Altough limited by time, money and availability Bruce Bernard obviously had a good eye for a photograph and, being a Sunday Times picture editor, had a penchant for the social documentary image. He was also very aware of how the person in the street reacts to, and uses, photographic images and it is possible to see this factor in a number of the selections.

The range covers most of the history of the medium and a wide range of practitioners, though perhaps too many representatives of the 'vernacular' wing (that is the amateur to you and me), and their close cousin, Anon. The first four photographs in the book perhaps give a reasonable view of how things go:
1) Picture of a Navajo Indian from 1904 by Edward S Curtis
2) Mohammed Ali from 1974 by David King
3) Couple of friends in a pub from 1983 by Graham Smith
4) A gently pornographic sequence of a woman undressing from 1940, by good old Anon.

I enjoyed the contributions from Mark Haworth-Booth (Curator of the V&A), they definitely added a further dimension to the collection.

So why not five stars? There is no real theme to the collection that I could discern and I found that a bit frustrating. Each picture stood on its own and, while I can appreciate why that is done, I was left wanting some organisational principle.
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5.0 out of 5 stars A Fantastic Collection 27 Jun 2004
By A Customer
Although the front cover of this exquisite book is pretty bland, I can assure you the images within the covers aren't.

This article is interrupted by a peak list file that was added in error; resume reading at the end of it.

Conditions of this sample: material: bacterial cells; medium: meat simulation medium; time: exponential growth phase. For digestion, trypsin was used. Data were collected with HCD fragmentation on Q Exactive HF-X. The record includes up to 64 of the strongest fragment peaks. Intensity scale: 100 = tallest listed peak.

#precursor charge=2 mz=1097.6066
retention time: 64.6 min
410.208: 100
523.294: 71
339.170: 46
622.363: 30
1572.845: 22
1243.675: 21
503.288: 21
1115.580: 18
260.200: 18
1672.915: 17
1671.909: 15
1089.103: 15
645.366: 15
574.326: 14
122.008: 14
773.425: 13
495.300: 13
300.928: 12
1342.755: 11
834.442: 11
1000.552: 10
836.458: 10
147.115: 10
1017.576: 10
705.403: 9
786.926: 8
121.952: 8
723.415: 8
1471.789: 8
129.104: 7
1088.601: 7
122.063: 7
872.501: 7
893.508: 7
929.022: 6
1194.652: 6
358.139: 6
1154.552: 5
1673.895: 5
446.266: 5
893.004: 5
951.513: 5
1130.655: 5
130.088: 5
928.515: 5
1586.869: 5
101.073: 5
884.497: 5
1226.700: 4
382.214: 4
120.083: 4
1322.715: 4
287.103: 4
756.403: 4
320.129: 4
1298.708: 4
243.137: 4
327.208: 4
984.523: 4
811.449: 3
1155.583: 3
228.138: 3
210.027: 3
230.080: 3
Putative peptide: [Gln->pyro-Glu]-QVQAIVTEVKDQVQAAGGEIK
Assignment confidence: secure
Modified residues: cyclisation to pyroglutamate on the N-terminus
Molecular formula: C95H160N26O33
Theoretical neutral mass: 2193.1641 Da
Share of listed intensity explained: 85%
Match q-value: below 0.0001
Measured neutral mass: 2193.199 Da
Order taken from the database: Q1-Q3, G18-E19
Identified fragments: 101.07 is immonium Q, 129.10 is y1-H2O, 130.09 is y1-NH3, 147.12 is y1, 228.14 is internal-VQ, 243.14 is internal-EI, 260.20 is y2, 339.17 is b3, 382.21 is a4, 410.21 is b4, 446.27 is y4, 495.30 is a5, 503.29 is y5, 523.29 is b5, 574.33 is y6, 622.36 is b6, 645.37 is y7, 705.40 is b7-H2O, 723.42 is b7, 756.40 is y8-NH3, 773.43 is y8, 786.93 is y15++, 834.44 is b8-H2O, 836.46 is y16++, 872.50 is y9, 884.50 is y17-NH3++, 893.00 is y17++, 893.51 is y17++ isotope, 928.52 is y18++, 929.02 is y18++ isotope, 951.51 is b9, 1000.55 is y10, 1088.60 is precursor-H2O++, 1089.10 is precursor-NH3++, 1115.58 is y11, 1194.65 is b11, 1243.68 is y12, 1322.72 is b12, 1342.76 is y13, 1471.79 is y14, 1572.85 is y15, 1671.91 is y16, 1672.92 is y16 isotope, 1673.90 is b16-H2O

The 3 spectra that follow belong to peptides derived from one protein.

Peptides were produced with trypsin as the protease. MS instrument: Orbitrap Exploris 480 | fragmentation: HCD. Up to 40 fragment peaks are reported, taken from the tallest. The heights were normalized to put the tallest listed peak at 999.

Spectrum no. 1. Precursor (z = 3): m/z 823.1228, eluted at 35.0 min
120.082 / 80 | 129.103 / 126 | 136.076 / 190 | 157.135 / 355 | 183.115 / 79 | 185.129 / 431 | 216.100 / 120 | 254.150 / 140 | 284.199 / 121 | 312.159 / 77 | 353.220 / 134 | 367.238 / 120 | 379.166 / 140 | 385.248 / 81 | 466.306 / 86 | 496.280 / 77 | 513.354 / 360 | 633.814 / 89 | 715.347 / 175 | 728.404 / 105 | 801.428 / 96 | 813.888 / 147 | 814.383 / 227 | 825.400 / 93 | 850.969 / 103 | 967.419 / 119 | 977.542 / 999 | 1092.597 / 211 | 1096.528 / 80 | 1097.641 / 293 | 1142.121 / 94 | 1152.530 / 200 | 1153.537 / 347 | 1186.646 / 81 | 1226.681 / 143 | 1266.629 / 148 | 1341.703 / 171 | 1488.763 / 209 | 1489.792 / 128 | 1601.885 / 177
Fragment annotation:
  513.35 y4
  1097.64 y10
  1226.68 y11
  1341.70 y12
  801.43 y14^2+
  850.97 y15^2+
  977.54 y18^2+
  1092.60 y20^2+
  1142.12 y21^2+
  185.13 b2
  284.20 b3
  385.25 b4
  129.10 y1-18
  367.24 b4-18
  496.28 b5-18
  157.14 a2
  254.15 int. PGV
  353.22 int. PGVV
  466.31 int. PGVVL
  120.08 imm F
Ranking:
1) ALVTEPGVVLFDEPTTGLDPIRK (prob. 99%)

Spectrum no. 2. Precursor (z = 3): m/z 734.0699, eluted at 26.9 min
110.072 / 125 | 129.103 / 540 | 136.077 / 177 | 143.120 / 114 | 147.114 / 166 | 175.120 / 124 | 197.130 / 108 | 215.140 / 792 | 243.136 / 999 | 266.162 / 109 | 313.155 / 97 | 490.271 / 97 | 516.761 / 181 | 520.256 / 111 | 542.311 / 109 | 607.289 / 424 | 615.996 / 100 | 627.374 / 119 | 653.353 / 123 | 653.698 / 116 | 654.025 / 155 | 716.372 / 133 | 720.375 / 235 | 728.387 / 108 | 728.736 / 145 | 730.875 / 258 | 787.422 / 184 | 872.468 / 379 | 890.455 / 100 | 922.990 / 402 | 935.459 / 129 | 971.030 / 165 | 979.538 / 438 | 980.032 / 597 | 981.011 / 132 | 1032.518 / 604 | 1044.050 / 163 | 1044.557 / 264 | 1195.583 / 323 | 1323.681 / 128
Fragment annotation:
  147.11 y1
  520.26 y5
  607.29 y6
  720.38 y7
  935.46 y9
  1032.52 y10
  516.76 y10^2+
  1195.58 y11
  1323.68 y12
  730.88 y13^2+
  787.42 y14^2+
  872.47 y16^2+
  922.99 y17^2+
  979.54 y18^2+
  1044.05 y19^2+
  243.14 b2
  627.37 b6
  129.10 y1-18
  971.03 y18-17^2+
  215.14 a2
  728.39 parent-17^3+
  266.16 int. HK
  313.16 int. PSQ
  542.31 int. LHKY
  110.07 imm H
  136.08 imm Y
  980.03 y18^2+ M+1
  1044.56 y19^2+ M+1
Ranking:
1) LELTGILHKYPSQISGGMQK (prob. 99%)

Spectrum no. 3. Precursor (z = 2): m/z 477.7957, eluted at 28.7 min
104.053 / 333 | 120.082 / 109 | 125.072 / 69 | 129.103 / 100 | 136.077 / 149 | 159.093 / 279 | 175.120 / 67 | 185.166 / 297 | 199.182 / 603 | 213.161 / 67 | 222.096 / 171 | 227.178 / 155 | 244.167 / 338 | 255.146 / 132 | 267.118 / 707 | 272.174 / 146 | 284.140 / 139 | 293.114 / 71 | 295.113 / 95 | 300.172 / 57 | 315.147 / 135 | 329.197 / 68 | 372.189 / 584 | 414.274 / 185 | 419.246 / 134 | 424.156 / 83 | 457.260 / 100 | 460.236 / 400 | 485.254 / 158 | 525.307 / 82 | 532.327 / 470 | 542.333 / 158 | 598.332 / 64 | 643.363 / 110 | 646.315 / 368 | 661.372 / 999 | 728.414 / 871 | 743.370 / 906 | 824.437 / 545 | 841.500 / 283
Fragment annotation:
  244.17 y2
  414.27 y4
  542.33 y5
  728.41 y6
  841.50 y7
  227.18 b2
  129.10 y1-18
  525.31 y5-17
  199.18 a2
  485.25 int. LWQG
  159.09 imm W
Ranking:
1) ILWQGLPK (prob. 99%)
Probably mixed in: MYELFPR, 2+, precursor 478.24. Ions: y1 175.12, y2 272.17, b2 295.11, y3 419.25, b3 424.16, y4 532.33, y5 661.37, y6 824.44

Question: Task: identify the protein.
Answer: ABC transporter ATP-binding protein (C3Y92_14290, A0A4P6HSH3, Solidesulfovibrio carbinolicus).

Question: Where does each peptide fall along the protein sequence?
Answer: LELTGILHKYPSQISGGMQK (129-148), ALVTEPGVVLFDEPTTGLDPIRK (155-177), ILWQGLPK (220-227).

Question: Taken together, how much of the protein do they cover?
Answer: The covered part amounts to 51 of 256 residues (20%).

Every image that Bruce Bernard has specially picked out, says something and tells a story which is waiting for us to listen to.
Showing a mixture of black & white and sepia (old photos) images, there is a wide selection of photos to look at.
Bernard has picked out some fantastic images, some more artistic than others, and some from quite a few well-known photographers such as Don McCullan, Man Ray and Eve Arnold.
If you want a more sophisticated approach to a fabulous selection of images then get this one.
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Amazon.com: 5.0 out of 5 stars  1 review
3 of 4 people found the following review helpful
5.0 out of 5 stars ONE HUNDRED DISCOVERIES 10 Nov 2003
By Michael More - Published on Amazon.com
CAMERA ARTS magazine, 2003
This book follows the format of Looking at Photographs, John Szarkowski's 1973 catalog of 100 pictures: picture on the right and a small block of explanatory text on the right.
Bernard (1928-2000) was a picture editor for British magazines who was hired by a private client to assemble a great collection. This book turns us into that wealthy patron.
There is no way Bernard could have purchased 100 pictures to equal those icons Szarkowski selected from the photo collection at the Museum of Modern Art.
But that plays to the collection's advantage. Most of these pictures we've never seen before, and for the most part they're terrific. Here's a photo of Duke Ellington "conducting with his legs." Here's a breathtaking seascape by Harry Callahan. And, oh yes: here are three panels from 1941 that combine to form a short filmstrip documenting a genre known as "cheesecake."
Bernard had an eye for the fresh discovery. His frank, witty preface is fun to read. Mark Hayworth-Booth (the photo curator at the Victoria and Albert Museum in London) has supplied astute comments for all the pictures, as well as a brief biography of Bernard, "a picture editor of the highest talent."